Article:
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College Guide

College, drinking, and you

School yourself on alcohol safety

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Let’s cut to the chase: Most college students drink. Even those who don’t drink often will likely experience at least a couple of wild benders between freshman year and graduation. Don’t worry, we get it. Without mom and dad breathing down your neck for the first time since, well, ever, you’re going to want to let loose. It’s only natural. Unfortunately, like anything you do for the first time, you’re going to suck at it. Virgin drinkers who go out for a night of heavy boozing can look forward to, at best, some embarrassment and discomfort; at worst, serious injury. Therefore, we’re providing some guidelines to keep your night safe and those dreadful hangovers at bay. Because if you’re going to drink, you might as well be smart about it.

Drink water. Lots of It.

The thing to understand about hangovers is that they’re basically terrible cases of dehydration. Alcohol has a nasty habit of forcing your body to expel more of its fluids than usual in a short period of time. This is what leads to those fun mornings dealing with nausea, headache and light sensitivity. The fix is a no-brainer: Drink water before, during and after a night of drinking. A good rule of thumb to follow is to drink an amount of water equal to the amount of the alcohol you’ve consumed.

Don’t drink on an empty stomach. Really.

How quickly you become intoxicated depends on how quickly alcohol can make it into your bloodstream. For example, a Cuba Libre will get you drunk faster than a Bloody Mary because the carbonation in the soda speeds up the absorption of the alcohol. However, no matter what it is you’re drinking, eating beforehand will slow this absorption rate. Meals high in protein and carbs work best, as they will slow the delivery of alcohol to the small intestine, which delivers it to your bloodstream.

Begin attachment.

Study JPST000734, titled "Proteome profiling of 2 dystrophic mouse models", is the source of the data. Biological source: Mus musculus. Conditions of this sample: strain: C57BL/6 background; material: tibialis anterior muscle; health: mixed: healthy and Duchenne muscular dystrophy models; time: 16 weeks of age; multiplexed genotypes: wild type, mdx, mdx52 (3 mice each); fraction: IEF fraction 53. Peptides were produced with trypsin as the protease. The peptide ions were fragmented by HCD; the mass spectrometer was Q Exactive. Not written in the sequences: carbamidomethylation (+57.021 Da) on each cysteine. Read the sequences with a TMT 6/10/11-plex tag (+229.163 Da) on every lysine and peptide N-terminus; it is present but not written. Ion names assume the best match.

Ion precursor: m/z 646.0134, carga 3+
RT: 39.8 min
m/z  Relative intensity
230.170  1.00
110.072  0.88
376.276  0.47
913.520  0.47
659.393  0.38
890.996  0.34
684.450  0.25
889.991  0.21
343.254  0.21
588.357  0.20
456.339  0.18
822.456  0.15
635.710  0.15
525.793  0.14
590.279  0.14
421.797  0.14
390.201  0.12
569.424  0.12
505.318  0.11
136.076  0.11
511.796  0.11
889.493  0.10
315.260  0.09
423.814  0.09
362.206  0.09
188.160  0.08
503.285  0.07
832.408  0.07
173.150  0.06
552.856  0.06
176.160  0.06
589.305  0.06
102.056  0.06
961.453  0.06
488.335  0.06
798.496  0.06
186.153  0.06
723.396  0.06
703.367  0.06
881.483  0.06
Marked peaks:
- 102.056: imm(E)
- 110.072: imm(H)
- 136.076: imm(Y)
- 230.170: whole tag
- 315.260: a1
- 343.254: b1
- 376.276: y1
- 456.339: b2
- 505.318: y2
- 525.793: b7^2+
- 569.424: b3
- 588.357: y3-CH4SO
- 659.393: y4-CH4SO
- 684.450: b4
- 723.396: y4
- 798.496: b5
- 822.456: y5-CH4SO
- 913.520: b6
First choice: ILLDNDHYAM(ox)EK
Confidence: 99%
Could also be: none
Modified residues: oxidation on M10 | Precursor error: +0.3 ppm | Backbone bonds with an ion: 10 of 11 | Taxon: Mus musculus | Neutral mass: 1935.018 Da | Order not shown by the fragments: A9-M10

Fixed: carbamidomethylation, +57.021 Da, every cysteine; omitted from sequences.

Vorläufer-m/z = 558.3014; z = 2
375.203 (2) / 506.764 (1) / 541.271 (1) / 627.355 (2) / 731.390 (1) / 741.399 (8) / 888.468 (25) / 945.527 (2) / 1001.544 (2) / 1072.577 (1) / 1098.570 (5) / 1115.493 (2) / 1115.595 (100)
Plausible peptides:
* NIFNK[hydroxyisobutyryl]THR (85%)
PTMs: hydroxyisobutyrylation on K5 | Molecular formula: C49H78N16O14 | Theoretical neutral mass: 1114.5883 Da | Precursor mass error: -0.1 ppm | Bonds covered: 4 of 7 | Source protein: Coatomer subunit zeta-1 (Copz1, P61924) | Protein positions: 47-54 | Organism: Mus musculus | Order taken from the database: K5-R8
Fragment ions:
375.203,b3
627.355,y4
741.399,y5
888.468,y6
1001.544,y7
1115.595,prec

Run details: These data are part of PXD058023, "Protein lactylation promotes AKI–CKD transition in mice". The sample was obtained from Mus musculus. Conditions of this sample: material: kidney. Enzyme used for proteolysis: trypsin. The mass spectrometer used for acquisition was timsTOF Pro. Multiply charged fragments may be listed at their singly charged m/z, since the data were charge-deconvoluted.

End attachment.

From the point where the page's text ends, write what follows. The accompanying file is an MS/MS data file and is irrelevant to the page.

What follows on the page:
Gender is important

When it comes to alcohol, men and women are not, in fact, created equal. Physiologically, women and men metabolize alcohol in very different ways. Women generally have a lower concentration of water in their bodies, meaning that if a guy and a gal consume the exact same number of drinks in the same period of time, her blood alcohol levels will be significantly greater than his. Women also have less of an enzyme called dehydrogenase, which breaks down alcohol in the stomach. Some studies indicate that, drink for drink, women will absorb about 30 percent more booze into their bloodstream. So, ladies, don’t go challenging your guy friends to any drinking competitions. They will drink you under the table. Every time.

Size matters

Smaller people generally have a smaller circulatory system, meaning less blood. This means that blood alcohol levels will spike higher and faster than in someone bulkier. So, for example, a lithe dancer will never be able to drink as much as a linebacker, and so on. There is a reason, after all, that people who can’t handle much alcohol are referred to as “lightweights.”

Medical amnesty

So, despite reading this awesome article and following all this advice, you still end up in a situation where you or a friend find yourself seriously smashed, to the point where alcohol poisoning is a concern. Many times students risk harm or, in some cases, even death because they are too scared to seek medical attention when happy hour turns into a nightmare. But academic institutions care much more about a student’s health than prosecution. Many schools across the country have instituted the policy of “medical amnesty,” which states that students are exempt from legal action against them so long as they do seek help for a drinking- or drug-related medical emergency. So, look out for yourself and your friends and don’t just try to “sleep it off.” Unless you like the idea of choking on your own puke while you sleep. Gross.

College Guide 2013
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